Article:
Watching telly on a computer is easy. But now that often homes have several PCs or laptops, how about trying the Elgato Netstream digital tuner, which can plug into a wireless network and stream live TV around your home?

Elgato has built its reputation on solid-performing digital TV adaptors, originally for the Mac platform but now with drivers enabling easy use on Windows PCs too.

Up until recently, these TV tuners have all been of the direct-attachment type, originally using FireWire, and now all via a USB 2.0 port. While this allows one computer to easily function as a TV, it does restrict you to siting your PC near to a wall outlet or extension cable for a roof-top aerial.

A portable antenna is always included in the box, but it’s of limited use in the UK unless you live close to a TV transmitter.

The Elgato Netstream introduces a new way to watch television in the house, as it carries television over your local network. So rather than plug into a single computer, it connects to your network router via an ethernet cable, distributing its TV channels to anywhere in the house that your network reaches – whether that’s a wired or wireless network.

The Elgato Netstream is a twin-tuner device, enabling two different programmes to be watched on two different PCs. It's powered by an external power plug, and just needs a network cable and antenna to for operate.

Unlike similar solutions with two separate tuners, such as Elgato’s own EyeTV Diversity, it only requires one antenna. That’s handy, but also creates a fractional drop in signal sensitivity for each tuner module.

While it saves having to find two aerials or use a Y-splitter cable, since the RF feed must be shared between the two tuners, good reception strength is beneficial here.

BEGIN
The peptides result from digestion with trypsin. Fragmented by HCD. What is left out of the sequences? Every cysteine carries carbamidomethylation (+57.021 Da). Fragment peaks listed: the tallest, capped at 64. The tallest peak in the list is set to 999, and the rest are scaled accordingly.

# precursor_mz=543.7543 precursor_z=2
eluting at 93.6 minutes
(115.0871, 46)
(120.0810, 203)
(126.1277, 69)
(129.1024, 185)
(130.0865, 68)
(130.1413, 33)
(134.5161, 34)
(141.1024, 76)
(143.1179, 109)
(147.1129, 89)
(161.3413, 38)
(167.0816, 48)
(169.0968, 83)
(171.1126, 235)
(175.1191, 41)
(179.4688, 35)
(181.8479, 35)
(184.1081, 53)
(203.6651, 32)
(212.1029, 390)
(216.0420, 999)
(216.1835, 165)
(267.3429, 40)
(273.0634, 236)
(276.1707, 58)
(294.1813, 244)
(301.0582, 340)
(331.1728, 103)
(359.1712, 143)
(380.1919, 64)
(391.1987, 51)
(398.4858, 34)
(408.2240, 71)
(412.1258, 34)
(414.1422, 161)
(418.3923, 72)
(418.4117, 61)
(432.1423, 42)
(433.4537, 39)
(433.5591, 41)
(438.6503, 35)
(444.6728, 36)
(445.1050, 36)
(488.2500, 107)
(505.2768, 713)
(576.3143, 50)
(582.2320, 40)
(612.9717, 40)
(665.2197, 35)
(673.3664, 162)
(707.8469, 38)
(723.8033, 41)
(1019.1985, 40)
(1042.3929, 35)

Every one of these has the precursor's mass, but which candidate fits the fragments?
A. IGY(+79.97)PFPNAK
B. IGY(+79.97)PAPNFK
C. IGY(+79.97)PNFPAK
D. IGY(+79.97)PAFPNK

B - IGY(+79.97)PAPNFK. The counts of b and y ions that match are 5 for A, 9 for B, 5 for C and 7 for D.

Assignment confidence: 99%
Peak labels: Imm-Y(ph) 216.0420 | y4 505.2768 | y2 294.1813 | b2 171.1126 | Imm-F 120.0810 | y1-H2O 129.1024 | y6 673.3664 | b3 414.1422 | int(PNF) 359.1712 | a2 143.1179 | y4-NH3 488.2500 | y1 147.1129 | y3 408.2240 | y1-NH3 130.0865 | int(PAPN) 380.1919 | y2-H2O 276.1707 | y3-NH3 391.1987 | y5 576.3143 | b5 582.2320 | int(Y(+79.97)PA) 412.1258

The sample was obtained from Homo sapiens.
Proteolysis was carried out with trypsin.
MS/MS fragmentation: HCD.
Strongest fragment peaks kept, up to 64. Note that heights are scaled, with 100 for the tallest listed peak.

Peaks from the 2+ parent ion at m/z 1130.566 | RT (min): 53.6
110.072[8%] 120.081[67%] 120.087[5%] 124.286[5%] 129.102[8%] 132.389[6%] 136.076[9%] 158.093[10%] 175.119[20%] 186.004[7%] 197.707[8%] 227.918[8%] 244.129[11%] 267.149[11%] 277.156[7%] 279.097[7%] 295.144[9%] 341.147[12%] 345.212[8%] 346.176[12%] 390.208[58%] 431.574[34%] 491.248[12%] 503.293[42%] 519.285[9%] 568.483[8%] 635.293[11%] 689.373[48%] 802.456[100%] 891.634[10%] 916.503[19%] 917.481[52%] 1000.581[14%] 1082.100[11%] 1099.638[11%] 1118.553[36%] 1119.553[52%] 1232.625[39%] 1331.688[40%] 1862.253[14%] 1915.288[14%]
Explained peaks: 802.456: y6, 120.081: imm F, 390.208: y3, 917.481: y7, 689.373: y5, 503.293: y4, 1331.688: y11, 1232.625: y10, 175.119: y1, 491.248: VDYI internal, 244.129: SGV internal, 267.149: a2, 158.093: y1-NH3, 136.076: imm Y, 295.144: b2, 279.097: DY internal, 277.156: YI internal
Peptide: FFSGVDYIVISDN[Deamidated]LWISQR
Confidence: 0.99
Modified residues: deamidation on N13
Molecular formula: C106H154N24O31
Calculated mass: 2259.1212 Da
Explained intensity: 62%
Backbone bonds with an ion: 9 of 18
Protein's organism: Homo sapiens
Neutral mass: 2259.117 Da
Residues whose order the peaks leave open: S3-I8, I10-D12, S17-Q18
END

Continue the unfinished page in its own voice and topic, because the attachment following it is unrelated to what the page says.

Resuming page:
Elgato Netstream

Elgato Netstream sits on the network and just needs DC power and an aerial connection

As well as streaming two different channels to two PCs, you can watch one channel while recording another on the same computer.

If another PC then tries to ‘tune in’ over the network, a message appears that both tuners are in use — although with the help of a four-digit admin PIN code, you can overide someone else’s viewing and take control of a tuner.

So you could have your media centre PC in the lounge viewing BBC One, for example, while a laptop elsewhere in the house tunes into E4.

It does not multicast though: two computers both tuning into Channel 4 will use up both available tuners, and a third user who simply wants to watch the same channel will be unable connect.

That’s live TV — but what about recording? With Elgato’s software for Mac especially, recording is a cinch. Then to watch programmes recorded on a different PC, you just switch on Sharing from the app’s preference panel.

You can also enable access for iOS devices, with the help of a £2.99 app from the iTunes App Store. We’ll be covering the impressive capabilities of this app in a separate review.

NEXT PAGE: watching and recording TV with the Elgato Netstream >>

Note that due to a lack of the necessary chipsets required for the task, the Elgato Netstream will not receive the latest high-definition broadcasts from Freeview HD.

The UK uses a novel DVB-T2 transmission system that is not a popular international standard, and at present at least there are no Freeview HD solutions available use with personal computers.

With Sweden, Italy and now South Africa coming on-board to start broadcasting using DVB-T2, such tuners ought to become more plentiful in the future.